“[Wright] could have gone to an integrated neighborhood school, but he chose to go to Central, a virtually all-white school. Central is the second oldest public high school in the country, which attracts the most serious academic students in the city.”

So, the black 8th grader Wright, with two highly educated parents in the segregated 1950s, was such an Uncle Tom that he refused to go to a less rigorous school with his own people? Weird, since he knew that in 2008 he was going to have to answer for the pre-teen choices he made under Jim Crow.

The point, ladies and gentlemen? The point is that the piece was penned by Morton Klein, national president of the Zionist Organization of America, who hates Wright for blaming America “for supporting Israeli ‘state terrorism against Palestinians,’ ” and for receiving a lifetime achievement award from Nation of Islam leader, Louis Farrakhan.

Affluent Jews can care about Jews in another country, but affluent blacks can’t care about Watts? This would be kind of funny if the stakes weren’t so high; I usually have fun with ‘thinking’ like this but not while the fight over Wright rages. This is a time for honorable people to set standards. If Klein was a man of honor, he’d have skipped the first half of his post and only debated Wright for his stance on Jewish issues. Nothing wrong with that. But claiming that Wright couldn’t possibly understand racism and poverty since he got to go to a nice high school with pre-Buppie parents is just another version of oppression one-upsmanship with the loser thrown out of the lifeboat, silenced. Not just outranked, but denied a place in the nation’s attention.

Peretz claims to offer this choice nugget as “a contribution towards understanding this strange but apparently common type of preacher.” Preachers, preachers everywhere: Whose fault is it that you never paid attention to what they were saying between all those gospel songs we’ve entertained you with for so long?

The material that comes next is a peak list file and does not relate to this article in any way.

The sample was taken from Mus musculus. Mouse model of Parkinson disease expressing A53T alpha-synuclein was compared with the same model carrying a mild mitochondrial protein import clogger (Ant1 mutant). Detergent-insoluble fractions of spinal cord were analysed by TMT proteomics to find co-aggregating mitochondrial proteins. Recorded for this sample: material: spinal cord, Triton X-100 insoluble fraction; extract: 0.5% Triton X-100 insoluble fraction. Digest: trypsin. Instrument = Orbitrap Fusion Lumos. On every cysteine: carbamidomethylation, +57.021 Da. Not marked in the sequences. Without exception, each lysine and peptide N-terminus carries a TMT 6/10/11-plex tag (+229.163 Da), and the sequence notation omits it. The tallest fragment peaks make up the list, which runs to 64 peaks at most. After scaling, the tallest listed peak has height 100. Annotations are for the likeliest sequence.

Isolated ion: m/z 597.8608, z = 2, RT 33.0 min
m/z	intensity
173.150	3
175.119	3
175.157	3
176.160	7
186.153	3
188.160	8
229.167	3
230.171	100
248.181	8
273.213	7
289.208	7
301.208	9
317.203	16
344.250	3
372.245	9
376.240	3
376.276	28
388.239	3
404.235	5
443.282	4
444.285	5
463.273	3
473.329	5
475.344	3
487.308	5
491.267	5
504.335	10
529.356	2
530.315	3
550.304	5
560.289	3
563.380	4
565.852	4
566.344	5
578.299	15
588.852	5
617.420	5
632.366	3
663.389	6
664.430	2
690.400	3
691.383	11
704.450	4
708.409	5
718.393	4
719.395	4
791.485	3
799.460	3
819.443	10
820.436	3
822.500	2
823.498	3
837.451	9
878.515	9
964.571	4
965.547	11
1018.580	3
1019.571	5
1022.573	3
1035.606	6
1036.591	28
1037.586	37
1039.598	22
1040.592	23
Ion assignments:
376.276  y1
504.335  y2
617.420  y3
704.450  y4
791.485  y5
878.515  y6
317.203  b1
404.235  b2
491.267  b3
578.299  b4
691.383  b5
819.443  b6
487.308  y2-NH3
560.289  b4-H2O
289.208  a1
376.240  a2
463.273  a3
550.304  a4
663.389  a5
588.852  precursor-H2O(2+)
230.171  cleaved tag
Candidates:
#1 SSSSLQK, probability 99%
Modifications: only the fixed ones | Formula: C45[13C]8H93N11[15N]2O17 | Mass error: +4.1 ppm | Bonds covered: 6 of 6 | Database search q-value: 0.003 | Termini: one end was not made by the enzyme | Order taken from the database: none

The sad part is, all the ‘typical’ white people will skip the pro-Jewish part and just glom onto the black-people-shut-up part. In fact, I expect to be seeing this “argument” regularly now.

I usually have to hit the National Review, Coulter, or Fox to find my intellect and my morals so offended; now I have a new blog to avoid.

Two final, not at all rhetorical, questions: Shouldn’t these sorts of attacks be beneath all of us by now? If you want to debate Israel and Farrakhan, debate Israel and Farrakhan. But this?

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"It's that we're screwed with or without him if we can't show the public that what we do matters for the long term," writes Mother Jones CEO Monika Bauerlein as she kicks off our drive to raise $350,000 in donations from readers by July 17.

This is a big one for us. So, as we ask you to consider supporting our team's journalism, we thought we'd slow down and check in about where Mother Jones is and where we're going after the chaotic last several years. This comparatively slow moment is also an urgent one for Mother Jones: You can read more in "Slow News Is Good News," and if you're able to, please support our team's hard-hitting journalism and help us reach our big $350,000 goal with a donation today.